To evaluate the effects of aluminum hydroxide and MPL adjuvants in this model, two independent experiments were performed (Figure 9A). Intratumoral adjuvant (adj) injections (0.5% alhydrogel and 0.05% MPL) were performed once a week for 3 weeks, simultaneous with PBS or CDV treatment. A total of 126 mice, subdivided in 7 groups, were analyzed.
Intraperitoneal - subcutaneous tumor xenograft model
Before implantation into the mice, SiHa cells were grown in vitro in the presence or absence of 50 μg/ml of CDV for 7 days (Figure 8A). A cell suspension containing 4×105 cells [CDV-pretreated or untreated] in 300 μl PBS was injected i.p. to the mice (2 injections per week for 2 weeks). Week 0 was considered the week that the tumor cells were first injected i.p. into the mice. At week 3 (i.e. one week after the end of i.p. injection of the tumor cells), animals were challenged by s.c. injection of untreated SiHa cells (2×106 cells in 200 μl PBS) into the lower right flank. Two and three weeks after induction of the second xenograft, animals were euthanized and spleen weight as well as the population of immune cells in spleen and xenografts were evaluated. For this model, 49 mice subdivided into 6 groups were included.
Growth analysis of s.c. xenografts
Following s.c. inoculation of SiHa cells to induce a first and/or a second tumor xenograft, mice were monitored for tumor growth every week. Tumors were measured using a digital caliper in two directions (perpendicular diameters) and the formula V (volume) = (long diameter x short diameter^2)/2 was applied to calculate the tumor volume. Once the total tumor burden [sum of the volume of XNG (A) and XNG (B)] reached 2000 mm3, mice were euthanized for ethical reasons.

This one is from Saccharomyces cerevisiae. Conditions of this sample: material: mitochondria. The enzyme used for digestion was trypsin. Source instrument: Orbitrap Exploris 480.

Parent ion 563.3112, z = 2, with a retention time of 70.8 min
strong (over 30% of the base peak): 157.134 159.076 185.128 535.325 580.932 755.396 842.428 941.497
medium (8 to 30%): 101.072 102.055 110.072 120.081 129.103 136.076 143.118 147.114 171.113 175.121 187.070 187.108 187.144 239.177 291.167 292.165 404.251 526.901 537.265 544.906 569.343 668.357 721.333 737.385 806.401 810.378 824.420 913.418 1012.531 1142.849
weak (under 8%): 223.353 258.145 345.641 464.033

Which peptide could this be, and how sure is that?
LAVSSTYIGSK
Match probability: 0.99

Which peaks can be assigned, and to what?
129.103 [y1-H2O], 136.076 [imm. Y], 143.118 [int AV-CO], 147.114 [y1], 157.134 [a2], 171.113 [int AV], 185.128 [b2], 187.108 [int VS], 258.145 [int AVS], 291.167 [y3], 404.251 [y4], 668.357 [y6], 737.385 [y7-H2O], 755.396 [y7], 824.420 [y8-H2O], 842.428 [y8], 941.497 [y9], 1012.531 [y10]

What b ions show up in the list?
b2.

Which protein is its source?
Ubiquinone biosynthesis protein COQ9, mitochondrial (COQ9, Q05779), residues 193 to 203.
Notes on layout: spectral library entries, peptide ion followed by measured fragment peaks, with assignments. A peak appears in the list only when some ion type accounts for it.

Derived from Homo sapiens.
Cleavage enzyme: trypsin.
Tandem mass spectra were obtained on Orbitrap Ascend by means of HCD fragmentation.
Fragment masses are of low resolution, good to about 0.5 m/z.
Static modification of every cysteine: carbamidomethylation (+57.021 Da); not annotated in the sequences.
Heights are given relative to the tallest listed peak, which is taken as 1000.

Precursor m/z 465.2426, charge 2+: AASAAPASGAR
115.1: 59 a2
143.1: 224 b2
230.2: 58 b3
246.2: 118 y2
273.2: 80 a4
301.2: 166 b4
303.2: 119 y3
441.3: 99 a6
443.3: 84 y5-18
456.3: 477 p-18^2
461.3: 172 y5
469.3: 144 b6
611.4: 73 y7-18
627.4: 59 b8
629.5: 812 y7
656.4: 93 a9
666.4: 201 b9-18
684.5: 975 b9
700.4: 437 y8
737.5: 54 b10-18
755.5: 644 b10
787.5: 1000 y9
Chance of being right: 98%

Characterization of immune cells in spleen and tumor xenografts
At different time points, mouse spleens and xenografts were collected and disrupted in cold PBS containing 2 % FCS (washing buffer) and then passed through a 70 μm nylon cell strainer to obtain single cell suspensions. Red blood cells in the spleen were lysed by 5 min incubation at 37°C with NH4Cl solution (0.83% in 0.01 M Tris HCl, pH 7.2) and the remaining cells were washed with PBS 2%. Cells isolated from the xenografts and spleens were counted with a Bürker chamber and aliquots of 1×106 cells were frozen at -80°C for RNA extraction. For flow cytometry analysis, 5×105 cells were incubated with FcR blocking Reagent (Miltenyi Biotec, Bergische Gladbach, Germany). Cells were then washed with washing buffer and stained with the antibodies of interest. After a washing step, cells were fixed with 0.4% formaldehyde in PBS and the population of immune cells in spleen and xenografts was determined by flow cytometry analysis.
The following antibodies were used: anti-LY-6G(GR1)-FITC (11-5931), anti-CD19-FITC (11-0193), anti-CDV45R(B220)-PE (12-0452), anti-F4/80-PE (12-4801), anti CD-3-FITC (11-0031), anti-CD11b-APC (17-0112), and anti-pan-NK cells (CD49b)-APC (17-5971) from eBioscience, Vienna, Austria; anti-CD163-FITC (orb13303) from Biorbyt, Cambridge, United Kingdom; anti-CD45-PE (553081), anti-CD45-APC (561018), anti-CD45-PerCP-Cy5.5 (561869) from BD Biosciences, Erenbodegem, Belgium. Viability staining was performed with Live/Dead Fixable Aqua (Life Technologies).
All flow cytometry data were acquired on a LSRFortessa X20 flow cytometer (BD Biosciences) and analyzed with Flow Jo software version 10 (Flow Jo LLC, USA). To determine the population of immune cells, different gates were applied successively. A first gate was drawn to exclude cell debris, a second gate excluded doublets, and a third gate was set on living cells, followed by a gate on the CD45+ population (leukocytes). Neutrophils were identified as GR1+/CD11b+ cells and macrophages as F4/80+/CD11b+ cells. Cells that were F4/80+/CD11b+ and expressed the scavenger receptor CD163 were identified as tumor associated macrophages (TAM). Detection of NK cells was achieved by drawing a gate on CD49b+/CD3- cells and B cells were identified as B220+/CD19+ cells.
Determination of serum cytokine levels
Blood samples were obtained via cardiac puncture immediately after euthanasia. Blood was allowed to clot for 30 min at room temperature and serum was collected after centrifugation of the blood at 1,000 x g for 10 min. An additional centrifugation step at 10,000 x g for 10 min at 4°C was performed to remove lipids. Serum was aliquoted and stored at -80°C.